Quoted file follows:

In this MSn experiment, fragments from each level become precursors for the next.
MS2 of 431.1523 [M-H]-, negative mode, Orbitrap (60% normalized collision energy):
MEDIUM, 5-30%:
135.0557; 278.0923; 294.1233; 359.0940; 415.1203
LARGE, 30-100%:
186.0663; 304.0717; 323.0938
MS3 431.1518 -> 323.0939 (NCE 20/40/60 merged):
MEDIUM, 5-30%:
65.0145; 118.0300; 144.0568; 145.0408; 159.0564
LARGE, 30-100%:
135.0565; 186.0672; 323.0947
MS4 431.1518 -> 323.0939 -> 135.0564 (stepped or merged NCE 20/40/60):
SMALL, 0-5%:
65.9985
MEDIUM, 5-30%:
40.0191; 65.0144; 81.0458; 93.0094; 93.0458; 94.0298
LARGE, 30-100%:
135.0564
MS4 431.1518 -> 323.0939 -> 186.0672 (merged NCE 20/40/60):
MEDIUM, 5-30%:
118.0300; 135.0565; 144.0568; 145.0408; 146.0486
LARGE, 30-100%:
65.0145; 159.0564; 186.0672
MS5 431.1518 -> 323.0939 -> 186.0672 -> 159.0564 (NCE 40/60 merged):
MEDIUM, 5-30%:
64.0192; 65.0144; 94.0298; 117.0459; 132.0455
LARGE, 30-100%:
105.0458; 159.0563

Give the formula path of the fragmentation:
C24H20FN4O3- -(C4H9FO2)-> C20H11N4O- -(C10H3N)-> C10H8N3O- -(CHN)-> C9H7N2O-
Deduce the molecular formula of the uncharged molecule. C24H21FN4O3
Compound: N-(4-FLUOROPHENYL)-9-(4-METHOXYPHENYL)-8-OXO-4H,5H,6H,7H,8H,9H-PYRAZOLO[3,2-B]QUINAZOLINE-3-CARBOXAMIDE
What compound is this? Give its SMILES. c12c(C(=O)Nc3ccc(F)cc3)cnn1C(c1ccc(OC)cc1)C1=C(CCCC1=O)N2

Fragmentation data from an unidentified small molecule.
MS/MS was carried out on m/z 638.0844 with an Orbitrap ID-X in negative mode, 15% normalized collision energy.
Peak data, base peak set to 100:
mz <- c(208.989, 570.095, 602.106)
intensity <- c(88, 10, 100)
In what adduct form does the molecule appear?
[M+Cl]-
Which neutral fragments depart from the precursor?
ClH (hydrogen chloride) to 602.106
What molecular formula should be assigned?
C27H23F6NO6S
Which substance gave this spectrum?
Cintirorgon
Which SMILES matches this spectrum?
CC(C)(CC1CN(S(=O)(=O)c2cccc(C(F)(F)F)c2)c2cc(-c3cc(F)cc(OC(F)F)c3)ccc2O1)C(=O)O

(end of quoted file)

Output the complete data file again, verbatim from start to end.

In this MSn experiment, fragments from each level become precursors for the next.
MS2 of 431.1523 [M-H]-, negative mode, Orbitrap (60% normalized collision energy):
MEDIUM, 5-30%:
135.0557; 278.0923; 294.1233; 359.0940; 415.1203
LARGE, 30-100%:
186.0663; 304.0717; 323.0938
MS3 431.1518 -> 323.0939 (NCE 20/40/60 merged):
MEDIUM, 5-30%:
65.0145; 118.0300; 144.0568; 145.0408; 159.0564
LARGE, 30-100%:
135.0565; 186.0672; 323.0947
MS4 431.1518 -> 323.0939 -> 135.0564 (stepped or merged NCE 20/40/60):
SMALL, 0-5%:
65.9985
MEDIUM, 5-30%:
40.0191; 65.0144; 81.0458; 93.0094; 93.0458; 94.0298
LARGE, 30-100%:
135.0564
MS4 431.1518 -> 323.0939 -> 186.0672 (merged NCE 20/40/60):
MEDIUM, 5-30%:
118.0300; 135.0565; 144.0568; 145.0408; 146.0486
LARGE, 30-100%:
65.0145; 159.0564; 186.0672
MS5 431.1518 -> 323.0939 -> 186.0672 -> 159.0564 (NCE 40/60 merged):
MEDIUM, 5-30%:
64.0192; 65.0144; 94.0298; 117.0459; 132.0455
LARGE, 30-100%:
105.0458; 159.0563

Give the formula path of the fragmentation:
C24H20FN4O3- -(C4H9FO2)-> C20H11N4O- -(C10H3N)-> C10H8N3O- -(CHN)-> C9H7N2O-
Deduce the molecular formula of the uncharged molecule. C24H21FN4O3
Compound: N-(4-FLUOROPHENYL)-9-(4-METHOXYPHENYL)-8-OXO-4H,5H,6H,7H,8H,9H-PYRAZOLO[3,2-B]QUINAZOLINE-3-CARBOXAMIDE
What compound is this? Give its SMILES. c12c(C(=O)Nc3ccc(F)cc3)cnn1C(c1ccc(OC)cc1)C1=C(CCCC1=O)N2

Fragmentation data from an unidentified small molecule.
MS/MS was carried out on m/z 638.0844 with an Orbitrap ID-X in negative mode, 15% normalized collision energy.
Peak data, base peak set to 100:
mz <- c(208.989, 570.095, 602.106)
intensity <- c(88, 10, 100)
In what adduct form does the molecule appear?
[M+Cl]-
Which neutral fragments depart from the precursor?
ClH (hydrogen chloride) to 602.106
What molecular formula should be assigned?
C27H23F6NO6S
Which substance gave this spectrum?
Cintirorgon
Which SMILES matches this spectrum?
CC(C)(CC1CN(S(=O)(=O)c2cccc(C(F)(F)F)c2)c2cc(-c3cc(F)cc(OC(F)F)c3)ccc2O1)C(=O)O